We're sitting down with our favorite writers and cooks to talk about their upcoming cookbooks, their best food memories, and just about anything else.
It may seem that there are no two cuisines more different than Italian and Chinese. But when writer Jen Lin-Liu traveled to Italy on her honeymoon, she couldn't help but be reminded of the food of China, where she'd lived for more than a decade. She was particularly curious about noodles -- known to Italians as pasta -- and so she set off on a 7000-mile, six month journey retracing the migration of the noodle along the Silk Road thousands of years ago.
Jen lives in China, where she founded Black Sesame Kitchen, a Beijing cooking school and restaurant. And as you'll read, she's on a mission to teach more people how to make noodles.
Why do you think that noodle making is unfamiliar (and daunting) to most Americans?
It’s an interesting question -- noodle making takes just a few more steps than, say, making pizza or bread, but most people seem intimidated by it. It might have to do with the fact that dried pastas were only mass produced in the United States in the 1920s and 1930s and dishes like spaghetti and meatballs were still a novelty to most Americans back then. Nowadays, the availability of dried pasta makes it easy to reach for a bag at the supermarket rather than make your own from scratch. But I’m on a mission to change that -- actually, one of my dreams is to open a pasta school, somewhere, someday.
What's your go-to piece of interesting noodle trivia that you share at dinner parties?
The story of Marco Polo bringing pasta from China to Italy is a myth. It was invented in an American pasta manufacturer’s trade publication called the Macaroni Journal in 1929 to spur the consumption of pasta in the U.S. -- and it certainly did a good job. And the myth has traveled around the world -- I heard people repeat it many places on my journey. The Chinese added their own twist to the story: Marco Polo also tried meat-filled buns called baozi in China and when he recreated them back at home, he forgot how to fold them and Italy ended up with a second-rate mess-of-a-bun called pizza.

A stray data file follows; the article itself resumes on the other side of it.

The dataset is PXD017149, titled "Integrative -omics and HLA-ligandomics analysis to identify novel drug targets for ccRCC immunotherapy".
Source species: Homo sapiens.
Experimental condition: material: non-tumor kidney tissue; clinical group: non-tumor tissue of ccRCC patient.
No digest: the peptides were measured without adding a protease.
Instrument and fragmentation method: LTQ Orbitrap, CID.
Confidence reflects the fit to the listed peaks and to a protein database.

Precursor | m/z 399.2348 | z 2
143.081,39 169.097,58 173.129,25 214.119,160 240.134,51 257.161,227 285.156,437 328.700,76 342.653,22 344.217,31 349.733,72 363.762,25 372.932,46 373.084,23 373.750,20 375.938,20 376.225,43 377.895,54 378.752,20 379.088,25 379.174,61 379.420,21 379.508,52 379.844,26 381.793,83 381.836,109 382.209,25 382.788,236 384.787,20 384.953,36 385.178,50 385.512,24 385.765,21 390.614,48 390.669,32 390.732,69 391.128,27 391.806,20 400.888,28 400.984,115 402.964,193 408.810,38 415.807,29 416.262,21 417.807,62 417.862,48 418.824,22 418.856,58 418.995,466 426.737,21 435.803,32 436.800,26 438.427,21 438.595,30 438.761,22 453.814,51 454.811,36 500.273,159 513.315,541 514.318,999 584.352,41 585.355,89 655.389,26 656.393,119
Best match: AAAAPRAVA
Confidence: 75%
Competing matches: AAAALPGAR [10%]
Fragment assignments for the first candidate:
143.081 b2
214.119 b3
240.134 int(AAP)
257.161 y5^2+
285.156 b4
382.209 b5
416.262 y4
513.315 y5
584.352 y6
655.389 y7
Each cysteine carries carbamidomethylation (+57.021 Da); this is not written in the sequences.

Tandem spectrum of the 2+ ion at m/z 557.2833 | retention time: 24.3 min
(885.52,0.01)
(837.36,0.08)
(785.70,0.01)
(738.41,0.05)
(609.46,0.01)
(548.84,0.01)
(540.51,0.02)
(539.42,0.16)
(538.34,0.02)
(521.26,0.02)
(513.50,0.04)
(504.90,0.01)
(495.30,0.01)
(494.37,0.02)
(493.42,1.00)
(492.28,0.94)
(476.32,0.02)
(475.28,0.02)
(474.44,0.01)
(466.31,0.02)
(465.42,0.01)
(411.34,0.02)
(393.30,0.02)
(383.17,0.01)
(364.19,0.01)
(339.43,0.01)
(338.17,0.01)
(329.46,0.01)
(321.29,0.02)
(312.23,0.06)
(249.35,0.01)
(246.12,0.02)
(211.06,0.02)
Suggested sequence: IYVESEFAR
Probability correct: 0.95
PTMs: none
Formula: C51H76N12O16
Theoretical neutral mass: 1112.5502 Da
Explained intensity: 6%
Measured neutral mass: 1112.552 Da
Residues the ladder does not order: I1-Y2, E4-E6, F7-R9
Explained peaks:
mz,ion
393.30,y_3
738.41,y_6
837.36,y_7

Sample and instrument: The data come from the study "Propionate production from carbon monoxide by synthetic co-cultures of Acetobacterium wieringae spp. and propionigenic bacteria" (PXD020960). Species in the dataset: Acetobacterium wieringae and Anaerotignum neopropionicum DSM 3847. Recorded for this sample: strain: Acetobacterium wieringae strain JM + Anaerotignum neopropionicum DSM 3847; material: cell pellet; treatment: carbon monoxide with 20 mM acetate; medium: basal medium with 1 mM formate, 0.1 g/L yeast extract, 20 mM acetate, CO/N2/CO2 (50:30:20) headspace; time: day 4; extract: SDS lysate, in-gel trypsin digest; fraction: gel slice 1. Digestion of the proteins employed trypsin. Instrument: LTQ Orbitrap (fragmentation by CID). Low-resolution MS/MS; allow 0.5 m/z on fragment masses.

More: Make your own Afghan dumplings with lamb kofta and yogurt sauce.
Was there any part of your research findings that completely contradicted your predictions?
On my journey, noodles almost entirely disappeared in Iran, where rice dishes completely dominate the cuisine. I did have a couple of noodle dishes there: one is called ash-e-reshteh, which is long, thin strands of noodle in a slightly sour soup with greens; another was a lamb version of spaghetti bolognese. But I didn’t meet any cooks who made noodles from scratch -- Iranians almost always use packaged noodles. Interestingly, I had read in history books that Persia had a tradition of noodle making as early as the 11th and 12th century. I had even found a poem from around the 15th century that talks about how noodles and saffron rice battle each other and rice wins out, describing what happened in Persian cuisine.
Is there a recipe that you picked up while researching this book that you've made most frequently?
I have been a big Chinese dumpling maker since I wrote my first book, Serve the People, and since this trip, I’ve really gotten into making tortellini, which is basically the same concept, but with eggs in the pasta and Parmigiano-Reggiano, ricotta, and parsley as the filling. I love making a super easy sage butter or pesto sauce to go with them. They are infinitely better than any dried tortellini you'll find!
More: A recipe for pasta-perfect pesto.
Which country or region among your travels are you most eager to return to for more eating?
It’s a toss up between Iran and Turkey. Both have such interesting food cultures that aren’t well known to Americans. I love the street food culture of Turkey and the diversity of the food -- you get lots of meat and grain-heavy cuisine in the central and eastern areas, but then on the coast, the food reminded me of what I thought of as Greek and Mediterranean. I would love to spend more time in Iran to master all of the rice dishes.
Photos of Jen by Lucy Cavender, all other photos by James Ransom
We're giving away 3 copies of On the Noodle Road! To enter, let us about your favorite noodle dish in the comments below. We'll choose the lucky winners by this Friday, August 2nd at 4 PM EST.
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